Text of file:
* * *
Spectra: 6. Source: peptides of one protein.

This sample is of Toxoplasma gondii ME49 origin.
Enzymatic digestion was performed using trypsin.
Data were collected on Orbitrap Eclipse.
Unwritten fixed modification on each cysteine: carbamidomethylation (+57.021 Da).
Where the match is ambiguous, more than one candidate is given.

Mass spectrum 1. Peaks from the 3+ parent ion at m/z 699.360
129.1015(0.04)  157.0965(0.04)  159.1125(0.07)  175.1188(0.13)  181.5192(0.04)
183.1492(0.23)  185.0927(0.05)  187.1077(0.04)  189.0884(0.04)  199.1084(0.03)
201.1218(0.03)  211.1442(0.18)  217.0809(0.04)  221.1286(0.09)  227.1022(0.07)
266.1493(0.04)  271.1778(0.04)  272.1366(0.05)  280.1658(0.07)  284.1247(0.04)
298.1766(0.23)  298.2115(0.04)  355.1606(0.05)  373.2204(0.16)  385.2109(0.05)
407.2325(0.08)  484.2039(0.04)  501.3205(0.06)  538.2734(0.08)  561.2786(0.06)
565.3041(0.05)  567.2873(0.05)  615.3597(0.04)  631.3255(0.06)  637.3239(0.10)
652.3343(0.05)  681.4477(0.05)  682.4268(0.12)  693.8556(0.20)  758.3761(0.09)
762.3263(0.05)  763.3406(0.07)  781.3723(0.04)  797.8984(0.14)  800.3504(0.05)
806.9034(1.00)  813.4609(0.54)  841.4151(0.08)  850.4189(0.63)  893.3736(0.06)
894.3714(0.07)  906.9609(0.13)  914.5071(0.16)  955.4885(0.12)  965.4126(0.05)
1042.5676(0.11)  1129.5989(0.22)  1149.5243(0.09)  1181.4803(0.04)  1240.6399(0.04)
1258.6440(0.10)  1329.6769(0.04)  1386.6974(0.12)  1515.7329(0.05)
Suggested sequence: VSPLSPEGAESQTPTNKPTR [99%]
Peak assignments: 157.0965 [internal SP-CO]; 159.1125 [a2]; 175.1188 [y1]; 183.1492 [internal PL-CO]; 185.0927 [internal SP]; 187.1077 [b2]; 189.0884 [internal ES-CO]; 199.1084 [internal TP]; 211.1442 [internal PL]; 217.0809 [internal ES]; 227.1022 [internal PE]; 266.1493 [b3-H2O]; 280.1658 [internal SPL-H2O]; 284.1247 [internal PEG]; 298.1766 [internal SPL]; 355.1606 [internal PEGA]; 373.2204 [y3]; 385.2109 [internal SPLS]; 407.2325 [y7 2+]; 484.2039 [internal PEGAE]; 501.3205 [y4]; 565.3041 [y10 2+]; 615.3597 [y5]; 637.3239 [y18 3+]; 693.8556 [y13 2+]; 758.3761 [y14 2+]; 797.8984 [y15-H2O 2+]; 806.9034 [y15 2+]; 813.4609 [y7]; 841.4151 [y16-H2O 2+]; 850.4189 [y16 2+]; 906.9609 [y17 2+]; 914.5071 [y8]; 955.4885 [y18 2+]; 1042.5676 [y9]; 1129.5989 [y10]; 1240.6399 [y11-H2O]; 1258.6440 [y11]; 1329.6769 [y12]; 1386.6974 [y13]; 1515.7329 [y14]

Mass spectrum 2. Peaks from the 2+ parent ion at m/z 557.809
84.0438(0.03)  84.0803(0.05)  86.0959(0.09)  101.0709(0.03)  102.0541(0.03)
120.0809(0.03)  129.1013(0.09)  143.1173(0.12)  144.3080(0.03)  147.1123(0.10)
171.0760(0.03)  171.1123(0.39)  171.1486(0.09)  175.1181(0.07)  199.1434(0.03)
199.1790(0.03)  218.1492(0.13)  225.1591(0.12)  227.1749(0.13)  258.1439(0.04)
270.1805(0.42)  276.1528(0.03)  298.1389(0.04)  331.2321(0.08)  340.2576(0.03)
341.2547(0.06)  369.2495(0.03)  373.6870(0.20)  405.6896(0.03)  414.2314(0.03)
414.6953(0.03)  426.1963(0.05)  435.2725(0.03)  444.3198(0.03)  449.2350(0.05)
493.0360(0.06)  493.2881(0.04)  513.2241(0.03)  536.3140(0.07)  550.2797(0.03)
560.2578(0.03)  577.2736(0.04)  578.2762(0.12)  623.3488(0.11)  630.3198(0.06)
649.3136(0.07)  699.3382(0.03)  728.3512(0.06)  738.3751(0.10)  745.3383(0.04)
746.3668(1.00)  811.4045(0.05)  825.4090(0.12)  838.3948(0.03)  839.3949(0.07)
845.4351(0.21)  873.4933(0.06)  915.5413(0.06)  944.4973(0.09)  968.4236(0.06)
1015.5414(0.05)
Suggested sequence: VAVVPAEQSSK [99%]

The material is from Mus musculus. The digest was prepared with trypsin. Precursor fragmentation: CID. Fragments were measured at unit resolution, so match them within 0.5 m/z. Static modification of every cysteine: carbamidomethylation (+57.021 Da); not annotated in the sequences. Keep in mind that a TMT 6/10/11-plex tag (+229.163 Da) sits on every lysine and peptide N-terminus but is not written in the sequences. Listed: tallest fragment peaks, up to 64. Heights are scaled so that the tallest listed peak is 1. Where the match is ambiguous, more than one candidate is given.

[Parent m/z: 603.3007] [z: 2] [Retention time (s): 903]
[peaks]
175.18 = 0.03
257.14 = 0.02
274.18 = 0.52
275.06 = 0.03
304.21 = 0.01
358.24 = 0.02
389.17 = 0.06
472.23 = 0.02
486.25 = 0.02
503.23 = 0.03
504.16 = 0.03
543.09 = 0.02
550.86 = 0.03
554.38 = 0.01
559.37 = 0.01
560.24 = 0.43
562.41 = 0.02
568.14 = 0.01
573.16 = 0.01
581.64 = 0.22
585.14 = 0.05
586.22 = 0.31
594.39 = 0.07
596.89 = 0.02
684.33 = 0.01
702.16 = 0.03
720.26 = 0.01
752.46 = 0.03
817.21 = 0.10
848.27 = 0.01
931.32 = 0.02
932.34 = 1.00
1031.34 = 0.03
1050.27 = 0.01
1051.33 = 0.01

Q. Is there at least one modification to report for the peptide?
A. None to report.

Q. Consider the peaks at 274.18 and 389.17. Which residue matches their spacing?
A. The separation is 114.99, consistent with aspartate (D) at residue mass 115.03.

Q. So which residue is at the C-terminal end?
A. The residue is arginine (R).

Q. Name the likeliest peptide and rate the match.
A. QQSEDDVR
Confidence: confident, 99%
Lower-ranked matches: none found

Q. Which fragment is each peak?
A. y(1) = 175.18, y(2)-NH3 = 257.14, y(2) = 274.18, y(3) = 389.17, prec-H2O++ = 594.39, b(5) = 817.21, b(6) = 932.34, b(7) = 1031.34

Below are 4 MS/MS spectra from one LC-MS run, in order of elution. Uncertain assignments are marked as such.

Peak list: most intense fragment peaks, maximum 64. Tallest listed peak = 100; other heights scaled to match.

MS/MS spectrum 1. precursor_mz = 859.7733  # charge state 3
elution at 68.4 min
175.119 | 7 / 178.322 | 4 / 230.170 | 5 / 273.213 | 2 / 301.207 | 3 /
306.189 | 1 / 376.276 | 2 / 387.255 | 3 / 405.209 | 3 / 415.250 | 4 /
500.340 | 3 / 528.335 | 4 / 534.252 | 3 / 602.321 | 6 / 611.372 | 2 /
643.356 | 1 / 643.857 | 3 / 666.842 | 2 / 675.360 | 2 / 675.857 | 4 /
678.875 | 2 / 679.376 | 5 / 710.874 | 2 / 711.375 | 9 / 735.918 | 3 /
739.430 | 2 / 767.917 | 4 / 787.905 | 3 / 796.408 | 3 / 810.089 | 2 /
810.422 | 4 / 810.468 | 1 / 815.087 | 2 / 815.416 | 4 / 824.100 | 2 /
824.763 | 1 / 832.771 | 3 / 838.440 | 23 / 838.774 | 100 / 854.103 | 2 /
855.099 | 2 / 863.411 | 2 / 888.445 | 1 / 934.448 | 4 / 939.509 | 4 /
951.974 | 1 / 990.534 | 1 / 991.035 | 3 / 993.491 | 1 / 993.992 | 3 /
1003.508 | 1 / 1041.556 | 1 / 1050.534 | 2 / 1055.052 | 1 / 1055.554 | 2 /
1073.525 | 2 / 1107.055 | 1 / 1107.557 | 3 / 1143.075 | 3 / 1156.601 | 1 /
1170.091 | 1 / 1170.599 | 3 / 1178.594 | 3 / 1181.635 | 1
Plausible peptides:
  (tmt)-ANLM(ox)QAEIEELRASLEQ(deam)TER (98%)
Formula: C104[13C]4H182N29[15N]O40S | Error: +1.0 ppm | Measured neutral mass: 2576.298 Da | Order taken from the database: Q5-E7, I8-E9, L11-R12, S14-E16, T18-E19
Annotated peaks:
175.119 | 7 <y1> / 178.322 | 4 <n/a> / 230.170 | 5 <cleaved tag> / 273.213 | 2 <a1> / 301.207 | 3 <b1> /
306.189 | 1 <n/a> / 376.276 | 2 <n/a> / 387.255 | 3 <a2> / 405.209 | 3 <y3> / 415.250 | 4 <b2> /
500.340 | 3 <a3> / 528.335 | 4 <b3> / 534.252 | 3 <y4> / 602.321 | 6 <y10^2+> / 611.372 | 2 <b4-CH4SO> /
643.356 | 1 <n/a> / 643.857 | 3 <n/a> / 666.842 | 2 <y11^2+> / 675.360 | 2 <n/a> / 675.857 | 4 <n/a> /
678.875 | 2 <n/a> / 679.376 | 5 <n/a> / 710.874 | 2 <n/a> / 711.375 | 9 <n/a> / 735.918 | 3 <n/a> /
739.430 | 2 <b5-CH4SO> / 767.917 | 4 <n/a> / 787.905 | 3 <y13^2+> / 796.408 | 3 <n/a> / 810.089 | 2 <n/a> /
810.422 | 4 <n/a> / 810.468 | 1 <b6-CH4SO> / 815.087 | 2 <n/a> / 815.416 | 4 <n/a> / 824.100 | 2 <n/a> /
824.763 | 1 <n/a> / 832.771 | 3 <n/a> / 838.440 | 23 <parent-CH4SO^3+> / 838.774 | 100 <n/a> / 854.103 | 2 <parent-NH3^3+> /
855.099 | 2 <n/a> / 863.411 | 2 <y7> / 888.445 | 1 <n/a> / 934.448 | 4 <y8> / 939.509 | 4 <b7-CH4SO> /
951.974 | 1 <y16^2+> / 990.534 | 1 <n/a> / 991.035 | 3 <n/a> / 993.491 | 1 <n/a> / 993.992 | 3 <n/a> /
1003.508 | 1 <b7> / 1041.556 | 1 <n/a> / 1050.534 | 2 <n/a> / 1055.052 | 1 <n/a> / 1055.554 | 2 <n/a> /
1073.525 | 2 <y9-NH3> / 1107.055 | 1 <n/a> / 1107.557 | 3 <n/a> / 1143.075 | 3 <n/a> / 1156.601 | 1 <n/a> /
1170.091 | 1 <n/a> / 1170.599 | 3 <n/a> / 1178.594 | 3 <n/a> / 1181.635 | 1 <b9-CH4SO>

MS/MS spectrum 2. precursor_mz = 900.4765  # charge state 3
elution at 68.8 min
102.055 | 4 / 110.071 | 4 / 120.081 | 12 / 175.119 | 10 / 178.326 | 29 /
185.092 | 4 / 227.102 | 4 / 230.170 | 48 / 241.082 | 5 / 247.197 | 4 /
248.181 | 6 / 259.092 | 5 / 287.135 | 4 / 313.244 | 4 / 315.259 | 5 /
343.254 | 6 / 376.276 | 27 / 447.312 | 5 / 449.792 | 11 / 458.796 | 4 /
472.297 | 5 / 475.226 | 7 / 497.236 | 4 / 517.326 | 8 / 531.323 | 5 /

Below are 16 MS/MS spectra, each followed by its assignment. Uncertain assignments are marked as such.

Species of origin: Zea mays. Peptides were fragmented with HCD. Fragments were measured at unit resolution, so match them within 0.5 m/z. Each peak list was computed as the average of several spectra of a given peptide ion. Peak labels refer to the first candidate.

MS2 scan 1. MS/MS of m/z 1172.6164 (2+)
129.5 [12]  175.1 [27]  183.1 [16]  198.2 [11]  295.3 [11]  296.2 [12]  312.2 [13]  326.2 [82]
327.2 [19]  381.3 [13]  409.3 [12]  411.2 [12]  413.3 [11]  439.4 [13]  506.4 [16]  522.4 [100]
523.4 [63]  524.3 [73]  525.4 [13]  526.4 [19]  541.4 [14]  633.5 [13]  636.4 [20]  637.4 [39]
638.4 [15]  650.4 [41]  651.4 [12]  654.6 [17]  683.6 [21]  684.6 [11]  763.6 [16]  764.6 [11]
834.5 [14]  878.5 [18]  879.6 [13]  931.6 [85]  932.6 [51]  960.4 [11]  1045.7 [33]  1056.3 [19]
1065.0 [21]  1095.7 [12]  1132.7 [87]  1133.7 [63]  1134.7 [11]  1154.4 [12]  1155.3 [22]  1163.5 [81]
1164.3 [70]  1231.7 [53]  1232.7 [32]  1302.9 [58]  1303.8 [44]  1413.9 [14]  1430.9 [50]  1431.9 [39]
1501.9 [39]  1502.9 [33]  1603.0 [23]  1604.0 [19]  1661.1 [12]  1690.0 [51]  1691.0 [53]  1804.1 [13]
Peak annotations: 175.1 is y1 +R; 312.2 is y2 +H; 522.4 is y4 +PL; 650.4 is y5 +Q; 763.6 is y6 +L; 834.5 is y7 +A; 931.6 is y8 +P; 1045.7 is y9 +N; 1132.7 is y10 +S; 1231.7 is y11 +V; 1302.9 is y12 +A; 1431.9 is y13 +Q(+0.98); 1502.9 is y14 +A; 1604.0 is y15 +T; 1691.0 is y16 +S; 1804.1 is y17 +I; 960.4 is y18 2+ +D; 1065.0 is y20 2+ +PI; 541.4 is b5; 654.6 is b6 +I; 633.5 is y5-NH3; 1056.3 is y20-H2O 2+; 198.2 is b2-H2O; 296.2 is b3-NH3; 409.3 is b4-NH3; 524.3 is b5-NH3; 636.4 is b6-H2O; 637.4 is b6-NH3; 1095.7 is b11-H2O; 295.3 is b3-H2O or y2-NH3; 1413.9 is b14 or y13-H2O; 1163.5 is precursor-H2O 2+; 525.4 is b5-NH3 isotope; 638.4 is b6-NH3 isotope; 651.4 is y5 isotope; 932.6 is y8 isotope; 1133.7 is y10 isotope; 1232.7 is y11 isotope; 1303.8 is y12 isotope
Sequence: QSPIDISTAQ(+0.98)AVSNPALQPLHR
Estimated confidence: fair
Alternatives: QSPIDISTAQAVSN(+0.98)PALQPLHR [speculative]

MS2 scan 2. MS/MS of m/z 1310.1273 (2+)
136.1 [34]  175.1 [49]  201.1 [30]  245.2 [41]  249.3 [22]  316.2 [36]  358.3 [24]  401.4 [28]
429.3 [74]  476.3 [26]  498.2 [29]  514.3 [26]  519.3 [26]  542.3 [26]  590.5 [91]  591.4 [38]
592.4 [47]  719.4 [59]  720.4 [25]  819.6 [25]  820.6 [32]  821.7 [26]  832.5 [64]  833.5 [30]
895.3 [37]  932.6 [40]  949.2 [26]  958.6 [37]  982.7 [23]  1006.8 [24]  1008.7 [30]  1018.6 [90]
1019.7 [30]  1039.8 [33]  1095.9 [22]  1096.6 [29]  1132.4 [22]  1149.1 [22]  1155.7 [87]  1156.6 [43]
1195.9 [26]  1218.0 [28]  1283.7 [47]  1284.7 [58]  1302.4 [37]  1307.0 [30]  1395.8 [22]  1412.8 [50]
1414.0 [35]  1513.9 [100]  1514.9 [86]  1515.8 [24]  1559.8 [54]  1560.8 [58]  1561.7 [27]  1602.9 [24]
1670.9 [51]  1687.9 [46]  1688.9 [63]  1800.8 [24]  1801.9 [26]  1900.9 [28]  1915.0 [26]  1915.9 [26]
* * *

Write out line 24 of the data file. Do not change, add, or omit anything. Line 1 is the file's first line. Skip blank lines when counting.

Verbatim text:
84.0438(0.03)  84.0803(0.05)  86.0959(0.09)  101.0709(0.03)  102.0541(0.03)